Florida Tech’s Gamayunov Awarded NASA Grant

By  //  October 31, 2014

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NASA Grant Funds Look Beyond Solar System

ABOVE VIDEO: For the first time, NASA’s Interstellar Boundary Explorer, or IBEX, spacecraft reveals changing conditions at the edge of our solar system. The heliosphere changes size through the solar cycle, which affects the number of cosmic rays that reach Earth. Scientists now have a better understanding of the dynamic nature of our home in the galaxy.

BREVARD COUNTY, FLORIDA – Florida Institute of Technology Research Professor Konstantin Gamayunov was recently awarded a three-year, $310,000 grant from NASA for his research studying the outer heliosheath, the region outside of the solar system where the sun’s influence ends.

The Interstellar Boundary Explorer satellite. (NASA.gov image)

The Interstellar Boundary Explorer satellite. (NASA.gov image)

The project, “Global system-based approach to test a mechanism of the IBEX ribbon formation in the outer heliosheath” is the continuation of Gamayunov’s and his colleagues’ research, which analyzes particles called energetic neutral atoms (ENA).

These particles are visible using a small satellite called the Interstellar Boundary Explorer (IBEX) that NASA launched in 2008.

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Results from IBEX have continually astonished the scientific community and overturned old theories. The goal of Gamayunov’s project is to investigate the mechanism of ENA formation; they are believed to form when solar wind protons and interstellar gases collide.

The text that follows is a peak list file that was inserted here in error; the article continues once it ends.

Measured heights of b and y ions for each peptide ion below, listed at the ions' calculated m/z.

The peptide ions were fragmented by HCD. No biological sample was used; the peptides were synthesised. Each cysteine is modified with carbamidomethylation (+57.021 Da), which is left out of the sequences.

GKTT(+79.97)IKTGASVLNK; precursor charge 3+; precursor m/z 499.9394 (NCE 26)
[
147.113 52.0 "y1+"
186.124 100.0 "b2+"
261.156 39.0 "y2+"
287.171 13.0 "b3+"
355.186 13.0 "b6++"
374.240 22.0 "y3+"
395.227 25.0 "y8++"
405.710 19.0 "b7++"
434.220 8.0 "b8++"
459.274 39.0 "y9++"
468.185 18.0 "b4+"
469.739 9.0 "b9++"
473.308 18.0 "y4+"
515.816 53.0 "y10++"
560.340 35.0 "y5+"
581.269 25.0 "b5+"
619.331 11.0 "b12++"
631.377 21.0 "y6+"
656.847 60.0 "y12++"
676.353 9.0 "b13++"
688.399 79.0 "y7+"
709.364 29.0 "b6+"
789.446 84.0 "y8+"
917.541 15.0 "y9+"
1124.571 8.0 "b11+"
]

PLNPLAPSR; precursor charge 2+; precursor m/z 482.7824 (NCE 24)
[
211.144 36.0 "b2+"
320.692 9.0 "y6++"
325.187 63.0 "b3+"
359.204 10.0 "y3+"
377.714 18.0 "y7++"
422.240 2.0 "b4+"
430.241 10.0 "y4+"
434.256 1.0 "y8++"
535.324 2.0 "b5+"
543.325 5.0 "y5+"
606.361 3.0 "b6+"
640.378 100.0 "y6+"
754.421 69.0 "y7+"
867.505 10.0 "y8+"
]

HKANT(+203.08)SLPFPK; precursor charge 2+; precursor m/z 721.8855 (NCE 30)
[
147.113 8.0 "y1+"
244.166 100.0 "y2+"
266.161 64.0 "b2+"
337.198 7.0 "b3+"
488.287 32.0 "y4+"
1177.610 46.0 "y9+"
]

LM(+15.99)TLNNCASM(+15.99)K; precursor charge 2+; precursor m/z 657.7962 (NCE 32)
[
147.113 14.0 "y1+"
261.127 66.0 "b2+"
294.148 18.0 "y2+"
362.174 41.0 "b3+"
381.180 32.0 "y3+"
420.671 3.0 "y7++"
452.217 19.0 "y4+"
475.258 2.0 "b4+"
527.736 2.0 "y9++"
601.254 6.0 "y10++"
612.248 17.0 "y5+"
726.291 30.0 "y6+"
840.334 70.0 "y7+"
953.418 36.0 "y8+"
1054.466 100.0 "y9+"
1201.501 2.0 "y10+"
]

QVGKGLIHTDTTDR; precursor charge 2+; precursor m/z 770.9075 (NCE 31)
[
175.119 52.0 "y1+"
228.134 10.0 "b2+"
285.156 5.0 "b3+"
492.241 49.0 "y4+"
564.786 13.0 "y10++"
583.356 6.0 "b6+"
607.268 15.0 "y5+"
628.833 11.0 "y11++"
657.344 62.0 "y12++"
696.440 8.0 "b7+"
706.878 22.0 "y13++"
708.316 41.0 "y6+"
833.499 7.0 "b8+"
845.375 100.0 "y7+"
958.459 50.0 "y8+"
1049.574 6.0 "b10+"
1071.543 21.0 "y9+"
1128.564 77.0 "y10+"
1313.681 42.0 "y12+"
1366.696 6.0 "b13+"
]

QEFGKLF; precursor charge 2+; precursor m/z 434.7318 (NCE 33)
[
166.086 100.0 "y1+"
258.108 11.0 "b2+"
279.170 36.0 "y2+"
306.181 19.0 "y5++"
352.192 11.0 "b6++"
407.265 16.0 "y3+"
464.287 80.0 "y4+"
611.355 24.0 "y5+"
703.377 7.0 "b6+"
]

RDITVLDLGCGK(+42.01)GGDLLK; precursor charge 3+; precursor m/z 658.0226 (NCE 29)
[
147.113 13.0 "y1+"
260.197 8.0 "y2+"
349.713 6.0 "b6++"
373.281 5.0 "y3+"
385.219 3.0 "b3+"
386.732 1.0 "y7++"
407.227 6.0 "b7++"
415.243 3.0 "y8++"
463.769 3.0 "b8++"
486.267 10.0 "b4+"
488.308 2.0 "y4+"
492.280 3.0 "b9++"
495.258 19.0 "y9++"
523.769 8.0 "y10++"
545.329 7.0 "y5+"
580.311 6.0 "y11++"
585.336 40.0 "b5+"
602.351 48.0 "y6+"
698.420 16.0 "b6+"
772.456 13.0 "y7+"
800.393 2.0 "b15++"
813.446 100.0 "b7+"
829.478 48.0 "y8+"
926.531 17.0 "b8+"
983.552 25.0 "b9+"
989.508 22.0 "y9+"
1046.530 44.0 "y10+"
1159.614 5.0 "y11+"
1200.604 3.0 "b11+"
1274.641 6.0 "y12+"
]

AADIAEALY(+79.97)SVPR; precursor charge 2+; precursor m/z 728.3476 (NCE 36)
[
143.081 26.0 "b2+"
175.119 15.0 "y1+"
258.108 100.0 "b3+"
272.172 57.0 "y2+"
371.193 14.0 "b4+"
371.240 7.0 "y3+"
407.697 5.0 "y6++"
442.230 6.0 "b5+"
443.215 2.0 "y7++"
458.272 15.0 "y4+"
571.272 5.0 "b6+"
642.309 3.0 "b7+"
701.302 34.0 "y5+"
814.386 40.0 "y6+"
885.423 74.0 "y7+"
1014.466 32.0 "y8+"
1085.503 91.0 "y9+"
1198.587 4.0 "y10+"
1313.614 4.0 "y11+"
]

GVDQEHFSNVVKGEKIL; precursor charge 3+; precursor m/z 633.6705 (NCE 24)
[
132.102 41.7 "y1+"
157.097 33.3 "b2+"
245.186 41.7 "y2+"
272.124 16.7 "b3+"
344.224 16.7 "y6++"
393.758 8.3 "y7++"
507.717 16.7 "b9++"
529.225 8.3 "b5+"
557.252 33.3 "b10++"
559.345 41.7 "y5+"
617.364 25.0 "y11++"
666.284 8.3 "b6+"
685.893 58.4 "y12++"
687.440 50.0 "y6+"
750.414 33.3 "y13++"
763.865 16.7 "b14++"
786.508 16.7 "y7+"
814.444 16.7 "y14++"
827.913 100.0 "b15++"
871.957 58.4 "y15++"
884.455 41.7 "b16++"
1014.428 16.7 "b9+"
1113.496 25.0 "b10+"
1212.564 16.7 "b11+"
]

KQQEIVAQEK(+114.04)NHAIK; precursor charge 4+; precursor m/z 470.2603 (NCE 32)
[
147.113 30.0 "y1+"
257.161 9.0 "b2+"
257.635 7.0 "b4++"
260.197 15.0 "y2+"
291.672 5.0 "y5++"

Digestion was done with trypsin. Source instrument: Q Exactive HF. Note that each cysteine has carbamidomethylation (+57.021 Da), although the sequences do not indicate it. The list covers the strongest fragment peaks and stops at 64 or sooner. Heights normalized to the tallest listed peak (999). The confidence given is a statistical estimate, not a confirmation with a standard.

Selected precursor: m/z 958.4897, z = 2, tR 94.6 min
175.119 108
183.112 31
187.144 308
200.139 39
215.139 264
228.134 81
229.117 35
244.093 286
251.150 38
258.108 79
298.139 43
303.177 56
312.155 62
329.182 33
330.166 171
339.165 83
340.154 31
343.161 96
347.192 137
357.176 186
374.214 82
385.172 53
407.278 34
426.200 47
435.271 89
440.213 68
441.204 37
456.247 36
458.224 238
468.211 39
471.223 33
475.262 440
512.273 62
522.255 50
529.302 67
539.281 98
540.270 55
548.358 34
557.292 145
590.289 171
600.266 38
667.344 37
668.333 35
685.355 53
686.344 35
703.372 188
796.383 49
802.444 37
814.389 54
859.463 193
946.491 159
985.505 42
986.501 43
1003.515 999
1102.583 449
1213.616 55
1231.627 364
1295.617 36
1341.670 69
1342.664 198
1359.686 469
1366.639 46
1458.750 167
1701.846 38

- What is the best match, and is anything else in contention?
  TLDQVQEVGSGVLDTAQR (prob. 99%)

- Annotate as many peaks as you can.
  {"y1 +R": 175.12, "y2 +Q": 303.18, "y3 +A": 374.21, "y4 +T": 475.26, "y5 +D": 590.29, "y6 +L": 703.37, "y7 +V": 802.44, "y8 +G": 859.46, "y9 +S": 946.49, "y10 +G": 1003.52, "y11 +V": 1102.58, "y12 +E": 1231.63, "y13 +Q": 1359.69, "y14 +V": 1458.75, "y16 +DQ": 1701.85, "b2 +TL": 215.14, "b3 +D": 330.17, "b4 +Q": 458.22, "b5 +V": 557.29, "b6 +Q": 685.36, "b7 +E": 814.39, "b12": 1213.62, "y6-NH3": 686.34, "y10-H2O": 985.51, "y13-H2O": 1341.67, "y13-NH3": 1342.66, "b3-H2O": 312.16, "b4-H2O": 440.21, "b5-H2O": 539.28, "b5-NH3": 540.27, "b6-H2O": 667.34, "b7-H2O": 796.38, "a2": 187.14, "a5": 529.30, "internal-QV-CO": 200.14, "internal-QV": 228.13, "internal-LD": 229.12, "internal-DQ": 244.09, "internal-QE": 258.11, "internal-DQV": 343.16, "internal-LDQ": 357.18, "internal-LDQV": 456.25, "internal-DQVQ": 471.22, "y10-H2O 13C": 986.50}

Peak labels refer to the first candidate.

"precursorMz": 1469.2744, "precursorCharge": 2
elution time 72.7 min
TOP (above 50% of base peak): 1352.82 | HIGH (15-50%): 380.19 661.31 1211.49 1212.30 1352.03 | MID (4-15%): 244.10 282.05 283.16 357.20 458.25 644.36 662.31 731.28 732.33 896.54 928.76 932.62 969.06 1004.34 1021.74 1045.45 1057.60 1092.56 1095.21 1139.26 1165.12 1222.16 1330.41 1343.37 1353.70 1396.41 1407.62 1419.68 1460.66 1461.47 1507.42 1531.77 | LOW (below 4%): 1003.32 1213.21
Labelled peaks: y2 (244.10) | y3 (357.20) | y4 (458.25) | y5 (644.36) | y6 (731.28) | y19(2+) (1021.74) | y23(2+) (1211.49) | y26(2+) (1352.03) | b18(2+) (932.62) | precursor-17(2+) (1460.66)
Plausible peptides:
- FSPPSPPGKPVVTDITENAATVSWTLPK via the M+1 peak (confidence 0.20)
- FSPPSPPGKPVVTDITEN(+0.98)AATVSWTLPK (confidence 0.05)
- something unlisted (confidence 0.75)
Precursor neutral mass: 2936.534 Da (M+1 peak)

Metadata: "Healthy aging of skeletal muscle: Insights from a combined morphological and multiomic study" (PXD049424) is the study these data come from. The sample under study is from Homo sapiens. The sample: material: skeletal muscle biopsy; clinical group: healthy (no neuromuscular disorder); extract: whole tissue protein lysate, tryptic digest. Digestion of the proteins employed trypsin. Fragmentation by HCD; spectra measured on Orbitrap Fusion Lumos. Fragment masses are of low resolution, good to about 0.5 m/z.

Special attention will be paid to a ribbon of enhanced ENA emissions, which is a dominant and totally unexpected feature in IBEX all-sky ENA maps.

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Understanding of the mechanism of ribbon formation will advance scientists’ knowledge of interaction between the heliosphere and the galactic medium. “It will help us to understand the role interstellar magnetic field plays in the heliosphere-local interstellar medium interaction,” Gamayunov said.

Daniel Batcheldor

Daniel Batcheldor

“Just as the Earth’s magnetic field protects us from the damaging effects of some of the Sun’s radiation and particles, the large scale effects of the Sun itself reach out past the boundaries of our solar system and protect us from the potentially harmful environment of our own galaxy.” said Daniel Batcheldor, associate professor and head of Florida Tech’s Physics and Space Sciences Department.

“Determining precisely how the Sun interacts with the rest of the galaxy could help us understand another important role the Sun plays in allowing life to prosper on our planet.”

Gamayunov will lead the team in the project, and his collaborators are Ming Zhang, Florida Tech professor of physics and space sciences, as well as researchers from the University of Alabama in Huntsville and the University of New Hampshire.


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